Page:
In advance of the museum’s July 16 reopening, HoMA’s department of Learning & Engagement (L&E) has been redesigning parts of the gallery and art interpretation experience to prepare for our collective “new normal”. As our community can expect more individualized museum visits in the weeks and months to come, we’re offering new resources to further enrich those visits, and finding creative ways to uphold our commitment to providing a relevant and transformative museum experience. We are thrilled to introduce a new experiential L&E initiative called the Gallery Activation Project, which you’ll encounter as you explore the galleries and artworks. The project is broken down into three points of engagement: Art in Practice, Art in Conversation, and Art in Context.
Art in Practice focuses on explaining art techniques through video instruction and demonstration. This work highlights individual artists and artworks in the HoMA collection through an exploration of technical tradition, experimentation and innovation. Art in Practice will examine a diverse array of artistic methods from indigenous practices to techniques commonly used by contemporary artists. This point of engagement is designed to encourage learning and skill building for all ages, with an emphasis on the global reach and appreciation of HoMA’s art collection.
Art in Conversation pairs works of art in HoMA’s collection together, as a unique way of connecting seemingly disparate artwork and seeking out similarities. This point of engagement demonstrates how artists from different time periods or places in the world can be brought together—or have a conversation—through their exploration of the same themes. For example, there are numerous artists that examine the beauty of nature; their work can be found in HoMA’s Modernism gallery, Arts of China gallery and Arts of Hawai’i gallery, just to name a few. Art in Conversation aims to foster creative and unexpected points of connection between artworks and encourages viewers to consider how thinking about multiple artworks can enhance the experience of looking at an individual piece.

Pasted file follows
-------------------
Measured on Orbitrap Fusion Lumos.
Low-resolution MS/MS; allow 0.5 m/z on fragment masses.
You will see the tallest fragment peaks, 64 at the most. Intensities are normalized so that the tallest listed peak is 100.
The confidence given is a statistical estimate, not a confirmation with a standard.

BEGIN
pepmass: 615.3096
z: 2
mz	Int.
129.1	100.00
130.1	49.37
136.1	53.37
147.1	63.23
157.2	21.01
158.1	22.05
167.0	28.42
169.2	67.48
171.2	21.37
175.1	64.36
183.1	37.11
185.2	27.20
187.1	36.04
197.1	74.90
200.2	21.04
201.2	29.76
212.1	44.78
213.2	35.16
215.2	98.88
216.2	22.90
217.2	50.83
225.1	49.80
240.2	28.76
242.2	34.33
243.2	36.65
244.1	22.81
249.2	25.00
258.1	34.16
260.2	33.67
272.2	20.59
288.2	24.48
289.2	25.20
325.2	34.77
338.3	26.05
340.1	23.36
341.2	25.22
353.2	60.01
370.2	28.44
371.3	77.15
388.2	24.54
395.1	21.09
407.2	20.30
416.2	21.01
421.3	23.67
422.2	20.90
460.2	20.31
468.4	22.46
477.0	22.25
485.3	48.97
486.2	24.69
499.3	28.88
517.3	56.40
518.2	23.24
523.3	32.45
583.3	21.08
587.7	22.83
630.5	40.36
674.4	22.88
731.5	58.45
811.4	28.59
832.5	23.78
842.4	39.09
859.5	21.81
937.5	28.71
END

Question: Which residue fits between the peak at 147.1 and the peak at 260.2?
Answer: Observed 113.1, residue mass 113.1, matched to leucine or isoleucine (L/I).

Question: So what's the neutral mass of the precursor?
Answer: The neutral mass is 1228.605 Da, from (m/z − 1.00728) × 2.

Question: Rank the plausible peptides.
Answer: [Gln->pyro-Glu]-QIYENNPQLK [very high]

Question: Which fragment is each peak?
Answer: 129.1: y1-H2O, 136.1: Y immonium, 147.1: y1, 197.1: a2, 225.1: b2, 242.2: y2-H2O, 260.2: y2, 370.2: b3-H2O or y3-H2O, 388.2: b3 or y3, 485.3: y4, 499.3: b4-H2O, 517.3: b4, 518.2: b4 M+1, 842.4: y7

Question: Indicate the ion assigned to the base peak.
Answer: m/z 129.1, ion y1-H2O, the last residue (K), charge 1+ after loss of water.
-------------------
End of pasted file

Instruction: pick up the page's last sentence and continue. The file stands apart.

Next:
Art in Context works to “return” or recontextualize artworks to the time or place of origin through reflection and storytelling. Although we cannot physically give a tour of Vincent Van Gogh’s Wheatfield (1888) in the artist’s residence of Arles, France, we can gather and share important information about the artist, where he worked, and what his life looked like. The aim of the Art in Context engagement is to activate the questions of How, When, Who, Where, and Why when walking through the galleries. Art in Context focuses on using information, imagination, and history to strengthen our understanding and appreciation of art.
By engaging our visitors’ imaginations and giving everyone a number of ways to connect to art, we’re hoping to foster long lasting, positive experiences at the museum for each and every visitor. Stay tuned for more about the Gallery Activation Project—we’ll keep you posted as to how you can access these exciting new resources during your visits to HoMA.
– Mindi Gandara, Learning & Engagement Public Programs Manager